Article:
Fossil water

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The world's largest irrigation project – transport of pipe segments for the Great Manmade River in the Sahara desert, Libya: a network of pipes that supplies water from the Nubian Sandstone Aquifer System, tapped from a fossil water aquifer in the Sahara Desert of Libya.

Fossil water or paleowater is groundwater that has remained sealed in an aquifer for thousands or even millions of years due to changes in the surrounding geology. The Nubian Sandstone Aquifer System is among the most notable of fossil water reserves. Fossil aquifers also exist in the Sahara, the Kalahari, and the Ogallala underlying the US Great Plains. A further potential store of ancient water is Lake Vostok, a subglacial lake in Antarctica.

Effects of aquifer depletion[edit]

Fossil water is, by definition, a non-renewable resource.[1] Whereas most aquifers are naturally replenished by infiltration of water from precipitation, fossil aquifers are those that get little or no recharge.[2] The extraction of water from such non-replenishing groundwater reserves (known as low safe-yield reserves) is known in hydrology as water mining.[3] If water is pumped from a well at a withdrawal rate that exceeds the natural recharge rate (which, in a fossil aquifer, is very low or zero), the water table drops, forming a depression in the water levels around the well.[2]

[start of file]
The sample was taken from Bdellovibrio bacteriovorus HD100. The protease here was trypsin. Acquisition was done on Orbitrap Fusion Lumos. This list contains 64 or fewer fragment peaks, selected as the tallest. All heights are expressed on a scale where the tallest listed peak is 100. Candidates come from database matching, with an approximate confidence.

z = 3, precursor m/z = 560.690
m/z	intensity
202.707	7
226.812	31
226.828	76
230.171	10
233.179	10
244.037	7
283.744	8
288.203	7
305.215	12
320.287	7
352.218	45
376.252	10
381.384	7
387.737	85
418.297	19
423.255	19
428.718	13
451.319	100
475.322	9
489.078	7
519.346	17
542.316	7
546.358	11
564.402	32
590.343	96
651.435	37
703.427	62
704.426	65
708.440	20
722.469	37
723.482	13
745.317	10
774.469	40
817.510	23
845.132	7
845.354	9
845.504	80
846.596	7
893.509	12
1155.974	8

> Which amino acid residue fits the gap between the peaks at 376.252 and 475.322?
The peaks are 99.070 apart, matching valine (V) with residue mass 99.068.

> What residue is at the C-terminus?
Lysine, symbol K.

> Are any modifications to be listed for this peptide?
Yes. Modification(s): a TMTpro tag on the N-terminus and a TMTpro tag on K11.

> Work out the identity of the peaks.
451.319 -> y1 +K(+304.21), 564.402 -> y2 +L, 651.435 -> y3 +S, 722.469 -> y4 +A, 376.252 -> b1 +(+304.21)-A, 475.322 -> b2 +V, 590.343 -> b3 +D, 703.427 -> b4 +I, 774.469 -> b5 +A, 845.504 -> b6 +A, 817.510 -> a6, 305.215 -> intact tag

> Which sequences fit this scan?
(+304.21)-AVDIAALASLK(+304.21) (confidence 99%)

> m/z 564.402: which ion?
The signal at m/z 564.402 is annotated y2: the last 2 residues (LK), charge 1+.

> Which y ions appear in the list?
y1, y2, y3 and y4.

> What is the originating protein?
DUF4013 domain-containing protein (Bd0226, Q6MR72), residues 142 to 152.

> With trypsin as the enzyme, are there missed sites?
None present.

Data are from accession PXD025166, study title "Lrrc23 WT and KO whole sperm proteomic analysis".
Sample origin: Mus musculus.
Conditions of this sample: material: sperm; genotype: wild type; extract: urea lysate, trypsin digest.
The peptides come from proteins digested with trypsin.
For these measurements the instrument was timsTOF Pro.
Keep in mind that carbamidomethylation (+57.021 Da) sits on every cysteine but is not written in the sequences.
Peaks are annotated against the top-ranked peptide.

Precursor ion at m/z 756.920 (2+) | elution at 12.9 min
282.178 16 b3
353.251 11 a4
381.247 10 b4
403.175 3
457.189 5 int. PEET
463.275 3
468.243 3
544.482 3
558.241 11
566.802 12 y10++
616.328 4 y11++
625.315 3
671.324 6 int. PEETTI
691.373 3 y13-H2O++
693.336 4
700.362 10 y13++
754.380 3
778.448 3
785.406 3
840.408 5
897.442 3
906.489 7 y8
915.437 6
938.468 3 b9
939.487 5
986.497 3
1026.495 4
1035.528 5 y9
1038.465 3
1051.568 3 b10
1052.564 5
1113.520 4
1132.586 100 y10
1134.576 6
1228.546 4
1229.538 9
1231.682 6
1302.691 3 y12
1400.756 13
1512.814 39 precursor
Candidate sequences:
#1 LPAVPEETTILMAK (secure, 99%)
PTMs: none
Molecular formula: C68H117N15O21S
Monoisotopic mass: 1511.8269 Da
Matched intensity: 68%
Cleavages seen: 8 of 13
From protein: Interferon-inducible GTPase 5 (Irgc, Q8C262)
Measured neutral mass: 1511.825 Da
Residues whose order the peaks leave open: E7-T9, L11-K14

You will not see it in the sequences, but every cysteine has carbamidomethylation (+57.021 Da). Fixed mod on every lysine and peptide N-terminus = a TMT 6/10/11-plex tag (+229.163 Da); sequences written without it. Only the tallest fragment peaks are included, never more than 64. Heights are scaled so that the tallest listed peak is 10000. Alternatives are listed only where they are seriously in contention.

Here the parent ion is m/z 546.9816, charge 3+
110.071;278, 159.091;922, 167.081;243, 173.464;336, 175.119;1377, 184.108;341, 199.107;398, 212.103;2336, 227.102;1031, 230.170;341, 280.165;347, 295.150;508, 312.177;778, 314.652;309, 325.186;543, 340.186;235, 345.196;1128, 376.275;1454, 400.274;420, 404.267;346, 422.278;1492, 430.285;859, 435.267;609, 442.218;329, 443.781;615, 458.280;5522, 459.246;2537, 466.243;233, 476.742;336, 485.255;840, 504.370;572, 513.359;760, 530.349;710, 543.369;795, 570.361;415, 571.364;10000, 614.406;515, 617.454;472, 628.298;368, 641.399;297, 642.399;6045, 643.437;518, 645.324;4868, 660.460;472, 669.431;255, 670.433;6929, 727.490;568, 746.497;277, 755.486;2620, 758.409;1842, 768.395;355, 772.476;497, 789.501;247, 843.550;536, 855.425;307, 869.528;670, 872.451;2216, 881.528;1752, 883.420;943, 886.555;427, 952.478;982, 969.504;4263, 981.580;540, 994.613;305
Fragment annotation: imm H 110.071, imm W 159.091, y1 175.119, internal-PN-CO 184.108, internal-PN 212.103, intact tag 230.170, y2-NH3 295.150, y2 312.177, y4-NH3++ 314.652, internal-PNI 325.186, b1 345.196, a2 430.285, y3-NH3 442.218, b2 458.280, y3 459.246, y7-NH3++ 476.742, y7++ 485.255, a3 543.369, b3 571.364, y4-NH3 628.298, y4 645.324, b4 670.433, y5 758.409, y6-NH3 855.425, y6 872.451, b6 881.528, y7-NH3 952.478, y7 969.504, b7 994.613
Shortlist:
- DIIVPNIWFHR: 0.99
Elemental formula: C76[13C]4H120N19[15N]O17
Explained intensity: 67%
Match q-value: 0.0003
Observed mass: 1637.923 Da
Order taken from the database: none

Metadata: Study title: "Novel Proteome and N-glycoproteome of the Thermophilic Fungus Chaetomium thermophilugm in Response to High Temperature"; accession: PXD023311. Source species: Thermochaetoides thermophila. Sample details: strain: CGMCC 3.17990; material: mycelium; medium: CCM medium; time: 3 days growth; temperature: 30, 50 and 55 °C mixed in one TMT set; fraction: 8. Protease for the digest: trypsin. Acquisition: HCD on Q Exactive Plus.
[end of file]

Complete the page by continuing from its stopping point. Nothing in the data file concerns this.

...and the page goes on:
Aquifer drawdown or overdrafting and the pumping of fossil water increases the total amount of water in the hydrosphere, and may be responsible for up to one quarter of the Earth's total sea level rise since the beginning of the 20th century.[4]

See also[edit]


  1. ^ "Fossil Water in Libya". National Academy of Sciences. Retrieved January 24, 2010. 
  2. ^ a b "Water Table Draw Down or Groundwater "Mining"". 
  3. ^ NOAA glossary detailing 'Ground Water Mining'
  4. ^ "Rising sea levels attributed to global groundwater extraction". University of Utrecht. Retrieved February 8, 2011. [dead link]